Was Netta a victim of her own paranoid delusions? Did her obsession with black magic and the occult prove fatal? Or did she succeed in reaching out and travelling to another dimension?
In April of 1819, a London periodical, the New Monthly Magazine, published The Vampyre: A Tale by Lord Byron. Notice of its publication quickly appeared in papers in the United States.
Byron was at the time enjoying remarkable popularity and this new tale, supposedly by the famous poet, caused a sensation as did its reprintings in Boston’s Atheneum (15 June) and Baltimore’s Robinson’s Magazine (26 June).
The Vampyre did away with the East European peasant vampire of old. It took this monster out of the forests, gave him an aristocratic lineage and placed him into the drawing rooms of Romantic-era England. It was the first sustained fictional treatment of the vampire and completely recast the folklore and mythology on which it drew.
By July, Byron’s denial of authorship was being reported and by August the true author was discovered, John Polidori.
In the meantime, an American response, The Black Vampyre: A Legend of St. Domingo, by one Uriah Derick D’Arcy, appeared. D’Arcy explicitly parodies The Vampyre and even suggests that Lord Ruthven, Polidori’s British vampire aristocrat, had his origins in the Carribean. A later reprinting in 1845 attributed The Black Vampyre to a Robert C Sands; however, many believe the author was more likely a Richard Varick Dey (1801–1837), a near anagram of the named author.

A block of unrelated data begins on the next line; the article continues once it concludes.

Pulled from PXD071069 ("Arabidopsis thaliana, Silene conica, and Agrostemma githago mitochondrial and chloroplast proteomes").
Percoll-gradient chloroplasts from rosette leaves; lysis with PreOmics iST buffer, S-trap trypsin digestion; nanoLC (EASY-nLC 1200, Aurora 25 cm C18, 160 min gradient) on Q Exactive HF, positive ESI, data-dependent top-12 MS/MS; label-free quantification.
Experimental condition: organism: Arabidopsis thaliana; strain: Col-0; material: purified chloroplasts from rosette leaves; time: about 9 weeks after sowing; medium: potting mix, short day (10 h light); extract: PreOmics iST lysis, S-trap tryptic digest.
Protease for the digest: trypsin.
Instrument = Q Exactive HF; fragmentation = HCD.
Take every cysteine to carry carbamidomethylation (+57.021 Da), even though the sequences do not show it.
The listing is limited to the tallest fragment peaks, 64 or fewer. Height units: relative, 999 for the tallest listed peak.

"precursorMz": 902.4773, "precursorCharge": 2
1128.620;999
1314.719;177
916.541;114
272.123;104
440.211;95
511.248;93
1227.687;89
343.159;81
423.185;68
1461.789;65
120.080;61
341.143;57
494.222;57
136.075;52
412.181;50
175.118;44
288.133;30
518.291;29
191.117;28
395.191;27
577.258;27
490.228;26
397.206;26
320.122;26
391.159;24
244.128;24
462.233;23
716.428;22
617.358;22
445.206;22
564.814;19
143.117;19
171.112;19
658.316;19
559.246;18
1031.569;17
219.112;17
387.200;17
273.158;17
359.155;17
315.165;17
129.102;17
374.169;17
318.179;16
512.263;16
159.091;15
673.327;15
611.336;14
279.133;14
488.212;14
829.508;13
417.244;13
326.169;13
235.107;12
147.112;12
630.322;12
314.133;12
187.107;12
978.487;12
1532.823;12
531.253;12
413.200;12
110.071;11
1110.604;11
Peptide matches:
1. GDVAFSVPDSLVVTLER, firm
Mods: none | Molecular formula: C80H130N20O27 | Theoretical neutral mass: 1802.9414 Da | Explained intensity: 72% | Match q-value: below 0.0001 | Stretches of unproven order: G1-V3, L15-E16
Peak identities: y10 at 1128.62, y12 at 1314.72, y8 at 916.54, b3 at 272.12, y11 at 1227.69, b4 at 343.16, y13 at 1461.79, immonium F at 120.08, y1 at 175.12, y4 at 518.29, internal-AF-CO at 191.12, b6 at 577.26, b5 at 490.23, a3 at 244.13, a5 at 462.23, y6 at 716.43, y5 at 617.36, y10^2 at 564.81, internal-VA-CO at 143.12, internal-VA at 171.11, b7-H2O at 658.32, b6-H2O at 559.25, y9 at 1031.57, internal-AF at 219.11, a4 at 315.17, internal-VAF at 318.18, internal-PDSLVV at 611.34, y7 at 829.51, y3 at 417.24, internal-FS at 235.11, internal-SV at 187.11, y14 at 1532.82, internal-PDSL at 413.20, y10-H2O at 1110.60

What is so remarkable about this story is that it is an anti-slavery narrative from the early 1800s which also contains America’s first vampire who is Black. It is also perhaps the first short story to advocate the emancipation of slaves, released 14 years before Lydia Child published An Appeal in Favor of That Class of Americans Called Africans, which is widely considered the first anti-slavery book.
Surprisingly, this ground-breaking text is relatively unknown, even in Gothic circles. It appears in none of the seminal histories of the vampire, for example, and is not included in any of the classic and recent collections of vampire short fiction. There is one online edition, a labour of love, excellently prepared, to enable the teaching of the text by the Americans, Ed White and Duncan Faherty.
A mixed union
The Black Vampyre also explores the idea of mixed marriage at a time when interracial love was deemed taboo.
Darcy’s narrative begins with a slave-owner Mr Personne, in what is now Haiti repeatedly trying to kill a 10-year-old slave. As much as he tries though the corpse keeps reviving. Personne orders the child to be burned but the boy moves with supernatural speed and miraculously causes the slave-owner to be flung into the fire instead. Before Mr Personne dies, his wife informs him that the cradle of their unbaptised son is empty apart from his skin, bones, and nails.
Some years later we return to Personne’s widow, Euphemia, who is in mourning for her third husband. She is visited by two strangers, an extremely handsome Black man, dressed as a Moorish prince, accompanied by a pale European boy. He charms her with his elegance and beauty and rapidly wins her hand in marriage, which takes place that evening. That same night he reveals that he is a vampire and converts Euphemia to his bloodthirsty set.